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Opponents push back against Shelby County’s move to end federal oversight of local juvenile court

Tami Sawyer, NAACP political action chair, speaks at a recent protest in favor of federal oversight of Memphis' juvenile court.


Community leaders from the Memphis Chapter of the NAACP, Stand for Children, and the Memphis Grassroots Organizing Coalition gathered outside of the Shelby County Administration building Downtown on June 21 in response to a letter authored by Shelby County Mayor Mark Luttrell, Shelby County Sheriff Bill Oldham, and Judge Dan Michael asking Attorney General Jeff Sessions to end oversight of the Juvenile Court of Memphis and Shelby County.

They letter has also received support from District Attorney Amy Weirich and Memphis Police Director Michael Rallings.

If the attorney general considers ending federal oversight of the Juvenile Court of Memphis and Shelby County, it could end a five-year relationship.

The Department of Justice and Shelby County entered into a Memorandum of Agreement in 2012 after an investigation found disproportionate treatment of black juveniles and violations of due process.

Shelby County Commissioner Melvin Burgess walked out of a meeting with Shelby County Mark Luttrell over Luttrell’s endorsement of a letter asking for the DOJ to retreat from the memorandum’s requirements.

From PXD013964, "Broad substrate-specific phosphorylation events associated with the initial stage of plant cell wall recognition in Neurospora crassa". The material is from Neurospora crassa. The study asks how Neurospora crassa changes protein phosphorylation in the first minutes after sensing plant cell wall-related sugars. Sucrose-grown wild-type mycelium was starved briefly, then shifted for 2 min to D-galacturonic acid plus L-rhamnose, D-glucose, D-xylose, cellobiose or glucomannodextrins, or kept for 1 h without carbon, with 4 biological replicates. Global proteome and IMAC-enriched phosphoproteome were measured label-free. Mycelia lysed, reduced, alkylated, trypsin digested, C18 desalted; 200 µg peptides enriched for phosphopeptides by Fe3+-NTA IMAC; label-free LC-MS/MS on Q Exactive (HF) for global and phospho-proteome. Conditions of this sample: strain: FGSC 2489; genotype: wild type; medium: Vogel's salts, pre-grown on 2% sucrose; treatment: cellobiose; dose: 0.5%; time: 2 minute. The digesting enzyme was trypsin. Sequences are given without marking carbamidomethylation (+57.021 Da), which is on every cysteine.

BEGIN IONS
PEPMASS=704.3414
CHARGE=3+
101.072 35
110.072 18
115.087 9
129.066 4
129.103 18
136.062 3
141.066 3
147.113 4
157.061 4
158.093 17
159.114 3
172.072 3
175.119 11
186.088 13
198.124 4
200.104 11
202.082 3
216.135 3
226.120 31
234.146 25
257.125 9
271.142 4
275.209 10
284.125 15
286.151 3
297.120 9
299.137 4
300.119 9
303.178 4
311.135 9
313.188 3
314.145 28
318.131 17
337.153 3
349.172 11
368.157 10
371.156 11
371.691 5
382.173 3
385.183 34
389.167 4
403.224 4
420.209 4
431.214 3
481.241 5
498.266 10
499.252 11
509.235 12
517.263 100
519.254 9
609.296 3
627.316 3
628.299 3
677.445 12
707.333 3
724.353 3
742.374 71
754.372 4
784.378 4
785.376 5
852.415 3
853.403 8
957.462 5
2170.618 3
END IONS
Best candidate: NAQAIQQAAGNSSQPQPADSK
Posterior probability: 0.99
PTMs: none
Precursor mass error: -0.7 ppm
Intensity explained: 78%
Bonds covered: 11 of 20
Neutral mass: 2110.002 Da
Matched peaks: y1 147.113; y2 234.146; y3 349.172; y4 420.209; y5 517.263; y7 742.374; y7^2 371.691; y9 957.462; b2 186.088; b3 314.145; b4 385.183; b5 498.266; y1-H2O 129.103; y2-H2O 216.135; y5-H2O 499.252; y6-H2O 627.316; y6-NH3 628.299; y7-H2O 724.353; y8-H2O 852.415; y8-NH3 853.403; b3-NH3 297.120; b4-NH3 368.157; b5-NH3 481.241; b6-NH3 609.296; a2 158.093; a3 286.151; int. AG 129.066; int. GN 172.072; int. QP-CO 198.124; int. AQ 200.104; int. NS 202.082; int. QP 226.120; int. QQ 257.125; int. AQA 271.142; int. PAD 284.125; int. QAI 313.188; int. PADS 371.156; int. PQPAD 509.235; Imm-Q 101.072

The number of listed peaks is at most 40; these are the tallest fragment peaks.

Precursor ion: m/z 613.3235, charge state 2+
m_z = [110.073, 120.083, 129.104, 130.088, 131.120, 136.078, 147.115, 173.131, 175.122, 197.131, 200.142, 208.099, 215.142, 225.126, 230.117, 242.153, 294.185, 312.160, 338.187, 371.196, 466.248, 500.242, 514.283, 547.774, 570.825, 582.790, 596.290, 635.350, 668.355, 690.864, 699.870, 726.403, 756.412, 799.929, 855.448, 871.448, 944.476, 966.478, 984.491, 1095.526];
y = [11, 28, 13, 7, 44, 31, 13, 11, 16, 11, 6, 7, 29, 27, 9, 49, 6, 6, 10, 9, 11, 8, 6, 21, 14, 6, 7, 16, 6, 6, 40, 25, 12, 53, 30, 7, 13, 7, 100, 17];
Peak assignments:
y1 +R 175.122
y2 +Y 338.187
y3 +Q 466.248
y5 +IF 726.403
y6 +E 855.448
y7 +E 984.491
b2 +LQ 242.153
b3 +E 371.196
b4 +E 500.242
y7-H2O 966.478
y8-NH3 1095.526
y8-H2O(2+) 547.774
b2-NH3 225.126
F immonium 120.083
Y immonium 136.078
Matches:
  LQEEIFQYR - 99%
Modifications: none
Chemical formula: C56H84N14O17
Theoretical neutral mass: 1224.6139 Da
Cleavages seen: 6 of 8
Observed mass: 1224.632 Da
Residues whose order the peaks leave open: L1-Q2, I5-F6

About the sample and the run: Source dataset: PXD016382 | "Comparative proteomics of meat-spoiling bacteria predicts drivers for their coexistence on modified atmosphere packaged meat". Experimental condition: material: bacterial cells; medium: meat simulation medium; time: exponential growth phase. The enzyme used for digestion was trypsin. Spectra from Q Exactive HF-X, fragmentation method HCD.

Commissioner Burgess said they were left in the dark about the move to end oversight and calls for the authors to feel compassion for the victims of the juvenile justice system.

“I want to make sure our young men are getting a fair shake,” said Burgess.

“This is all a part of our crime issue. Until we address (the juvenile justice system), until we address education, no three people in this county have the right … to make sure this oversight goes away,”

Rev. Earle Fisher of the MGOC referenced the letter and the increase in police force sought by county and city officials as means to perpetuating the mass incarceration, disproportionately of people of color.

“The mayor (Shelby County Mayor Luttrell) states that they believe they had made ‘solid and incredible gains’ in support of the children in juvenile detention. We do not believe that is true,” said NAACP political action chair Tami Sawyer.

“Requesting to be removed from federal monitoring early is saying we are okay with failing our kids. Our juvenile system is getting an F and (the letter writers) are asking that Memphis cronyism make that ok. Our children deserve an A.”

Read more articles by J. Dylan Sandifer.

J. Dylan Sandifer is a freelance writer. A Memphian since matriculating at Rhodes College in 2008, she has also been a contributor for the Choose901 blog. 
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